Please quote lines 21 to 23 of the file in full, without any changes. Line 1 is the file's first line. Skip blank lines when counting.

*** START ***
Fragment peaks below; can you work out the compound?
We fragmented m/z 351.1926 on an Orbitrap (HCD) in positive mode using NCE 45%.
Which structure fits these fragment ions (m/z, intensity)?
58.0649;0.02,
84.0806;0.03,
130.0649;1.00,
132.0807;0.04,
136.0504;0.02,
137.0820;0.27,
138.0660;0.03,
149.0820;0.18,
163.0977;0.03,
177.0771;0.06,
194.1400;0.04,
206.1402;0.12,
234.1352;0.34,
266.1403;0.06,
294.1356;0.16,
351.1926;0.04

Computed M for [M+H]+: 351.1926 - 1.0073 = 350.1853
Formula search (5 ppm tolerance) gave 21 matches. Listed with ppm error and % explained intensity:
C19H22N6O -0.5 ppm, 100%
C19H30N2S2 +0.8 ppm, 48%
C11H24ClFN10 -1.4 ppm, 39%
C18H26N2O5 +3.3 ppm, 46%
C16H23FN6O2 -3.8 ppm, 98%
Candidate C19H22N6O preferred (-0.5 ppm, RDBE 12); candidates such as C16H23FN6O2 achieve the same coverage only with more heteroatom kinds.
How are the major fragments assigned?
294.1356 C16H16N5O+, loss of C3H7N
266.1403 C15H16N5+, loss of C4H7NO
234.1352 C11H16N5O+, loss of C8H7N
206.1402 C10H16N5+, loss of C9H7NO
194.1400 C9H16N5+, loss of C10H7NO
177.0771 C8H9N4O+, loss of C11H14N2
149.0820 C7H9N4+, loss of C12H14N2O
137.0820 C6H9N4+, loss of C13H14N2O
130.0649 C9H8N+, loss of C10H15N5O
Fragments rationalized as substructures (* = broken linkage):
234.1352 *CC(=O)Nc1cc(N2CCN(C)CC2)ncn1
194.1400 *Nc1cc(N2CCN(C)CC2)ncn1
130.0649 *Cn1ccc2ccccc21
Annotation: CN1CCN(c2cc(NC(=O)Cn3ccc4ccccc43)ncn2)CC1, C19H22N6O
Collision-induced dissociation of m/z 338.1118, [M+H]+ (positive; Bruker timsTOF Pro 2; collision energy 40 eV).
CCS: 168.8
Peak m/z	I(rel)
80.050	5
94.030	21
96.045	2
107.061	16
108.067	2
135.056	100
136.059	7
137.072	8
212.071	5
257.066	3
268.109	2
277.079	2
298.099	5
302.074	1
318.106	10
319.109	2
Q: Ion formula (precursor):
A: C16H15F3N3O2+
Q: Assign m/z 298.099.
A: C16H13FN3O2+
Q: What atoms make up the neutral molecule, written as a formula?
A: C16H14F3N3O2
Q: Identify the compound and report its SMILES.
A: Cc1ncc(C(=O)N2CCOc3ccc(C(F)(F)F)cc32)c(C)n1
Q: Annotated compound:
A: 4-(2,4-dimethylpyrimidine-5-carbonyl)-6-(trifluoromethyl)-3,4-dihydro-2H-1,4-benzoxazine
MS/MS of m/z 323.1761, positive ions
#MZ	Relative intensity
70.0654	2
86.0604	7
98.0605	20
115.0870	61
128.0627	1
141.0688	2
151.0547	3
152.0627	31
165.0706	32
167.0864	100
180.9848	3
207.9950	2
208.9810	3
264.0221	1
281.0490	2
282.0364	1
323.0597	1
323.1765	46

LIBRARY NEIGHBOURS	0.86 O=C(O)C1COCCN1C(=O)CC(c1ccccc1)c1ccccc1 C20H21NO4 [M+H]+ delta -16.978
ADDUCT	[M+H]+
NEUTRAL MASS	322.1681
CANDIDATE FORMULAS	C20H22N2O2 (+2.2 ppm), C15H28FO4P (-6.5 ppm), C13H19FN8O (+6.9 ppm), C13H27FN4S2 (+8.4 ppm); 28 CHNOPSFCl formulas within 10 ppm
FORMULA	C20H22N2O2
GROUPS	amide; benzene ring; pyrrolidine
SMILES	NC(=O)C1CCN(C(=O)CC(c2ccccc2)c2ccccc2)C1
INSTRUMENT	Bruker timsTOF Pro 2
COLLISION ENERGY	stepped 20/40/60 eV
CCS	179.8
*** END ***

Formula search (5 ppm tolerance) gave 21 matches. Listed with ppm error and % explained intensity:
C19H22N6O -0.5 ppm, 100%
C19H30N2S2 +0.8 ppm, 48%